Westie and I made cheese! We were idly chatting about it and the next day he came home with half a gallon of whole milk. He'd researched recipes on the web, reviewed blogs, weighed the levels of complexity of different varieties, quizzed his friends and decided on Queso Bianco. Chosen bc it's easy and flexible. His friend said Monterey Jack was easy to make but the recipe required holding it at 90 degrees for 10 minutes and then raising the temp 2 degrees a minute for 8 minutes. Right. His friend doesn't know Jack, I'm thinking.
It was easy and tasted great. Here's what you need - milk, vinegar, salt, cheesecloth.
Here's what you do. Heat half a gallon of milk to just below a simmer and add 3T white vinegar.
Stir, bring to a simmer and continue to stir for 2 or 3 minutes. It starts to make curds pretty quickly.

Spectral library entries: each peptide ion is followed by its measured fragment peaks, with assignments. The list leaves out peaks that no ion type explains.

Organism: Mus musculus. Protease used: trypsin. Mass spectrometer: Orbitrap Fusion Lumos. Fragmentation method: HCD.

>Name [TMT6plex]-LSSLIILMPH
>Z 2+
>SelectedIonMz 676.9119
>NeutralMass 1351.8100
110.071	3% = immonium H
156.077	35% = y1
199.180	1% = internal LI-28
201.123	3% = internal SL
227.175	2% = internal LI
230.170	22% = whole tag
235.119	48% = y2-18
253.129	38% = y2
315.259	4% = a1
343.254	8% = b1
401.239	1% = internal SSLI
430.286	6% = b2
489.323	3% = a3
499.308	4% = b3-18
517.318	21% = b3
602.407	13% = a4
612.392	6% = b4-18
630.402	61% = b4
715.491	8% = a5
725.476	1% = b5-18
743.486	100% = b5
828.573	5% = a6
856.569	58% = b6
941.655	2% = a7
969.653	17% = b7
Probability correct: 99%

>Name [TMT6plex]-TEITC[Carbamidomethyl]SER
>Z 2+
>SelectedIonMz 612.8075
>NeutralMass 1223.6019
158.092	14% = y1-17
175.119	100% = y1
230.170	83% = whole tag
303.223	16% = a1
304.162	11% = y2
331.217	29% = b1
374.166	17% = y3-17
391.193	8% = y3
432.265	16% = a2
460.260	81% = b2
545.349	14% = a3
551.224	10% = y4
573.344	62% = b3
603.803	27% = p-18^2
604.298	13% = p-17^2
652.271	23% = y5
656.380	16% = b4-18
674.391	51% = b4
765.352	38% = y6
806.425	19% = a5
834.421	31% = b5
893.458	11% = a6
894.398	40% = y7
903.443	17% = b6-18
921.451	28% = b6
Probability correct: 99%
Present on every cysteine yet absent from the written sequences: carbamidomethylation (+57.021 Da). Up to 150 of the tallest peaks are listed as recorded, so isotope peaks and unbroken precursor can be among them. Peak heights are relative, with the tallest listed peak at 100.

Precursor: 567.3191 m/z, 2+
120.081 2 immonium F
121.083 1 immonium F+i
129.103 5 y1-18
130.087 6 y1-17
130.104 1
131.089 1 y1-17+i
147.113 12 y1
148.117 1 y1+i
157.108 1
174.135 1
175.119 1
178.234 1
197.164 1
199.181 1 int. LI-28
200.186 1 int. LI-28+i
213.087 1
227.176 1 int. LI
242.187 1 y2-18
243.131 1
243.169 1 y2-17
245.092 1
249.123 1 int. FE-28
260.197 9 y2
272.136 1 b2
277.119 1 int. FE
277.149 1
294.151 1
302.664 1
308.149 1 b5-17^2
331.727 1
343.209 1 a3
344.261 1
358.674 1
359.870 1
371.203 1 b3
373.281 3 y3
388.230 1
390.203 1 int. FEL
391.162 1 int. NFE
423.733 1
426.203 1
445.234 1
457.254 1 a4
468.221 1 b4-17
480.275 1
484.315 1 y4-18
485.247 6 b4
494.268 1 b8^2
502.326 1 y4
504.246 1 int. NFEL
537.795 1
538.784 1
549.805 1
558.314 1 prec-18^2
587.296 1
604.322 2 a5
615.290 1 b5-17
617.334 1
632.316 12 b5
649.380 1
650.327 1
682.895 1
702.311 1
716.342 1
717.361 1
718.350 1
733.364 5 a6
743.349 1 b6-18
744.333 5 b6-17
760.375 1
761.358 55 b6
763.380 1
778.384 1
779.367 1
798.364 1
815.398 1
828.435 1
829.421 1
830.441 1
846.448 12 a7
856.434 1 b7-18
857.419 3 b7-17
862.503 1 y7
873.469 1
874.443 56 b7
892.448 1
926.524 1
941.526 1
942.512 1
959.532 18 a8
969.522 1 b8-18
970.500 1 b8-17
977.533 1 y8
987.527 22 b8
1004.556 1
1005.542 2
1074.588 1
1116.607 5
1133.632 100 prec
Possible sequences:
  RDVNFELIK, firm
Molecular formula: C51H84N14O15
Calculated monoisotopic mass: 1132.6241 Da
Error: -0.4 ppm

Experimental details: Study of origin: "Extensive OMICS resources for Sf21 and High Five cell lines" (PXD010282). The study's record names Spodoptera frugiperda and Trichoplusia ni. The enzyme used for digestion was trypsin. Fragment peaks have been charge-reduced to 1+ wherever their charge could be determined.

Strain it in a colander lined with cheesecloth.
We strained it into a bowl bc we thought we might want to do something with the whey. The internet suggested that we could feed it to chickens, pigs or dogs, wash our hair with it, make soup with it, replace the liquid in a bread recipe with it, cook pasta in it, water the plants with it, make lemonade with it, or freeze it do any of these things later. Since it tasted like skim milk with vinegar in it we threw it out.
Sprinkle it with salt, gather it up into a ball and hang it for a few hours to drain.
Knock it down and have a taste.
Here's what we learned. You need to add the salt to the pot and mix it in. Imagine cinnamon rolls, but with the cinnamon sugar being a layer of salt. And then imagine putting it on a salty cracker. Parts of it were excellent, in spite of this. If you want to make a drier brick, press the ball under a weight while its still fresh. You can't do it once it's hung for hours. Rigamortis, I suppose. Also, if you want to make something you've never ever thought of making and have fun doing it, you should invite Westie to visit.